I want to know if there is a rough any ready way of calculating the capacitance required to decouple the power supply used in an amplifier. (Rough and ready because I'll be adding 30% to the value anyway!)

Questions:

1) Does this depend on the type of amplifier used (in my case, common emitter stage going into an AB pushpull)?

2) Does this depend on the signal to be amplified, (in my case just a simple sinewave).

3) How is this linked to the power rating of the amplifier (in my case only a few watts.)

4) Does the voltage effect it? (apart from the voltage rating of the cap being high enough for the supply! (in my case 25v))

5) Does the frequency effect this, (in my case 50kHz to 5MHz)

In short, what steps/calculations should I make to calculate the values of the bypass caps needed to decouple the supply and prevent distortion due to supply ripple voltage?

## Best Answer

I think that the general rule of thumb for decoupling caps is "the bigger, the better!".

The best way to figure out whether your decoupling is good enough is to build the circuit and measure the ripple. The second best way is to simulate the circuit in Spice and measure the ripple.

However, if you do want to have a rough estimation of the order of magnitude, you need to take into account the following parameters:

It is clear that the ripple of the supply's voltage is due to the voltage drop on its internal output impedance, and that this voltage drop is equal to voltage drop on the cap:

$$V_{r}(t)=I_{R}(t)R=\frac{1}{C}\Delta Q(t)$$

Note that \$I_{R}\$ in the above equation is not the total current drawn by the load, but the fraction of this current which is drawn from the power supply (the other part is drawn from the capacitor).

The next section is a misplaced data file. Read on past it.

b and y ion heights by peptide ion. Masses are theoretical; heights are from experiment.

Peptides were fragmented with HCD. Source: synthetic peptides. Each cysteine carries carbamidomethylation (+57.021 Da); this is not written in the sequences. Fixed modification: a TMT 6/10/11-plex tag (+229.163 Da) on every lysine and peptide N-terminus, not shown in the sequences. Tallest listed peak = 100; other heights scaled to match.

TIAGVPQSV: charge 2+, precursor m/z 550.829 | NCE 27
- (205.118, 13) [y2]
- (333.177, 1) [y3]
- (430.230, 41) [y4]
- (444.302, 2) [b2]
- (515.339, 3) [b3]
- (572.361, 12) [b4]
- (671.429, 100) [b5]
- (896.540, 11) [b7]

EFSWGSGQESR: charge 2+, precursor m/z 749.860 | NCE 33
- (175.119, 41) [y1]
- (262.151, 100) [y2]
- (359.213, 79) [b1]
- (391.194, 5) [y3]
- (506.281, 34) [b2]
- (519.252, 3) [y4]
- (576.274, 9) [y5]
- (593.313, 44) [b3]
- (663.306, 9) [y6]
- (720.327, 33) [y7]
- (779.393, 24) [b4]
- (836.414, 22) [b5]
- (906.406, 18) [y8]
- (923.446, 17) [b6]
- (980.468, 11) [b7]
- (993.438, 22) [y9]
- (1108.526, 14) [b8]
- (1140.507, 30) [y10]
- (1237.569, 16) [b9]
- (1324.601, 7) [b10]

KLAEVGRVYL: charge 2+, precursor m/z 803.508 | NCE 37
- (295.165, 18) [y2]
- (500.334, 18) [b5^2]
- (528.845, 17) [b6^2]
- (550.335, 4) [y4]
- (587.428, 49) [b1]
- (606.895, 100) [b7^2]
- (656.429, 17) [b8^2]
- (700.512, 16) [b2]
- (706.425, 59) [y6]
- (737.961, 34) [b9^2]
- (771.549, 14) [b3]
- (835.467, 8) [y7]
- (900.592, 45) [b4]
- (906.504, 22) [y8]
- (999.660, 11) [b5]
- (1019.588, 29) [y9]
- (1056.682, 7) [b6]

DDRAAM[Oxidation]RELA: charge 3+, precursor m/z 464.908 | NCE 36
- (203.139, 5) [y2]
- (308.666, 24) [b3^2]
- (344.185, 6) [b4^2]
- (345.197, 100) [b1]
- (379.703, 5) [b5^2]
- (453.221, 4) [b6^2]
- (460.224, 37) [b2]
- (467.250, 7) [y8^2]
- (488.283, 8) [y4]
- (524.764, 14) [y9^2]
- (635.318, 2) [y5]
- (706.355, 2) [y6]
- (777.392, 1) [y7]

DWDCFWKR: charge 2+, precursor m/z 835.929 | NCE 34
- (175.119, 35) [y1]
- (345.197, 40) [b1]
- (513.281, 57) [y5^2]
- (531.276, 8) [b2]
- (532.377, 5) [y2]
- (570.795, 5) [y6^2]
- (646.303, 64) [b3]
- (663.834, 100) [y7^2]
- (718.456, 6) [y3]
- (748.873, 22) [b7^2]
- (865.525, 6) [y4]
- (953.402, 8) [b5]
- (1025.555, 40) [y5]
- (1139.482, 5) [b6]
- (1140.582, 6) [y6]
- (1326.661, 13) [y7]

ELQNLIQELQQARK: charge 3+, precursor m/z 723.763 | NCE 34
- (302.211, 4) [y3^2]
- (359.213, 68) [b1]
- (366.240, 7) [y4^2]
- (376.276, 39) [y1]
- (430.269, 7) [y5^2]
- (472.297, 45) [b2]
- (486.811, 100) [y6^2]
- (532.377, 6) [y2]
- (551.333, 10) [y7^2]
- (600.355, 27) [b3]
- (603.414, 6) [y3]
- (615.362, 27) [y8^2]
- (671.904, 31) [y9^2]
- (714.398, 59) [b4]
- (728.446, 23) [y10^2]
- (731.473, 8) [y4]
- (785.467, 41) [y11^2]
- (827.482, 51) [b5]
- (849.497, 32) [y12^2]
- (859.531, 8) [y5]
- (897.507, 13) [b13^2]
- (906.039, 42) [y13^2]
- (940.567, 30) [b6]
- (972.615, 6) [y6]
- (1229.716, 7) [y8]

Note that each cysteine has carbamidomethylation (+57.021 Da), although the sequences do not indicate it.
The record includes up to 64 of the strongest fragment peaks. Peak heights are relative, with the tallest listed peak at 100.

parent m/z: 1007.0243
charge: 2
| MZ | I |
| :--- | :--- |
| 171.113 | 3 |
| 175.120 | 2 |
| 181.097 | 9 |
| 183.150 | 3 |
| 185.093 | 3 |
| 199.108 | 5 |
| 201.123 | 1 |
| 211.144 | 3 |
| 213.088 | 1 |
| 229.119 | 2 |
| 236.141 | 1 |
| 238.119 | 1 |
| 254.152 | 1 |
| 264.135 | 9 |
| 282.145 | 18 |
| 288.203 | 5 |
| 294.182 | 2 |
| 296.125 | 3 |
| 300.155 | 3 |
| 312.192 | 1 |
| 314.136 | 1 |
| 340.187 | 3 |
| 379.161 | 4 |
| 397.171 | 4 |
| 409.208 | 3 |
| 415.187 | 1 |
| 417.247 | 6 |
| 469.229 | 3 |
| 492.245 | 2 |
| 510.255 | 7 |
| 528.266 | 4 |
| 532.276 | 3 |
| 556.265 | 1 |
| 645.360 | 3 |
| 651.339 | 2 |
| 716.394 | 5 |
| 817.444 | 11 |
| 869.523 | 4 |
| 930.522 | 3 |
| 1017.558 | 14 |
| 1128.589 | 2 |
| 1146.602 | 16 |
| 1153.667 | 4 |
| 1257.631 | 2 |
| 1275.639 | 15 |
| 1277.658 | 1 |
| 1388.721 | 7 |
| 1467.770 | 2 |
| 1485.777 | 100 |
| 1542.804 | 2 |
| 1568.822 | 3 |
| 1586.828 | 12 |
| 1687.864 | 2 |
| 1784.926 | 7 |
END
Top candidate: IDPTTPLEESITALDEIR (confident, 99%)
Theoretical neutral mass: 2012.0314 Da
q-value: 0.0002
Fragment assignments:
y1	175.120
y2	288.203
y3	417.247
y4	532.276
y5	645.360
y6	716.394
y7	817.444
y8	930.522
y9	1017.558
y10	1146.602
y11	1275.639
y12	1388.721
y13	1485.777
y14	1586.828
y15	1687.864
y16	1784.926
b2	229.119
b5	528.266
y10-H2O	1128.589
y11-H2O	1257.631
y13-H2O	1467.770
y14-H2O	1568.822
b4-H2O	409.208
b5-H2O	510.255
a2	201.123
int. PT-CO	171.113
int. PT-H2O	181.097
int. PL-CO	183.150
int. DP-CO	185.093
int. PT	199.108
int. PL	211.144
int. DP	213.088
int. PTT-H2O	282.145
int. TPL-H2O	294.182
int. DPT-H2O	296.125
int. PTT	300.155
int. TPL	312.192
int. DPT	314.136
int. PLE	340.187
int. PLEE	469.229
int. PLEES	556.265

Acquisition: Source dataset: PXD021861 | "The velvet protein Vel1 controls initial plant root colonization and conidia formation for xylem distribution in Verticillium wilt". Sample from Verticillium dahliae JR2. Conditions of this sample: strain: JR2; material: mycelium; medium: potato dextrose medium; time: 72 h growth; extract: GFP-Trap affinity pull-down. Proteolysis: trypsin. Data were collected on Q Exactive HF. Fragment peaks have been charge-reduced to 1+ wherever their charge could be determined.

If you do the algebra and substitutions, you'll get to the following equation:

$$V_r(t)=\frac{1}{C}\int_{0}^{t}I_C(t')dt'$$

Where \$I_C(t')\$ is the current drawn from the capacitor.

In order to find the maximal voltage drop you need to find the maximum of the above function. This requires the differentiation with respect to \$t\$ and finding the value of \$t\$ for which the derivative is equal to zero. Due to the fact that the current drawn from the capacitor depends on the voltage on the capacitor and the current drawn by the load, the above differentiation is not simple and requires an exact characterization of the switching current profile.

However, you do not want an exact solutions, but just estimations, therefore we can make several assumptions which will simplify the problem:

Accepting all the above assumptions and requiring \$\Delta V_C=V_{r_{max}}\$ leads to the following capacitance value:

$$C=T\left ( \frac{I_A}{v_{r_{max}}}-\frac{1}{2R} \right )$$

Disclaimer:I've derived the above equation just now. It may be completely wrong. However, I see that the dependency of the required capacitance on the parameters of the problem is intuitively correct:

It will be wise to test this model, and, as you said, anyway take the capacitor which is bigger than predicted by this equation.

I'll be glad to get a feedback on this model.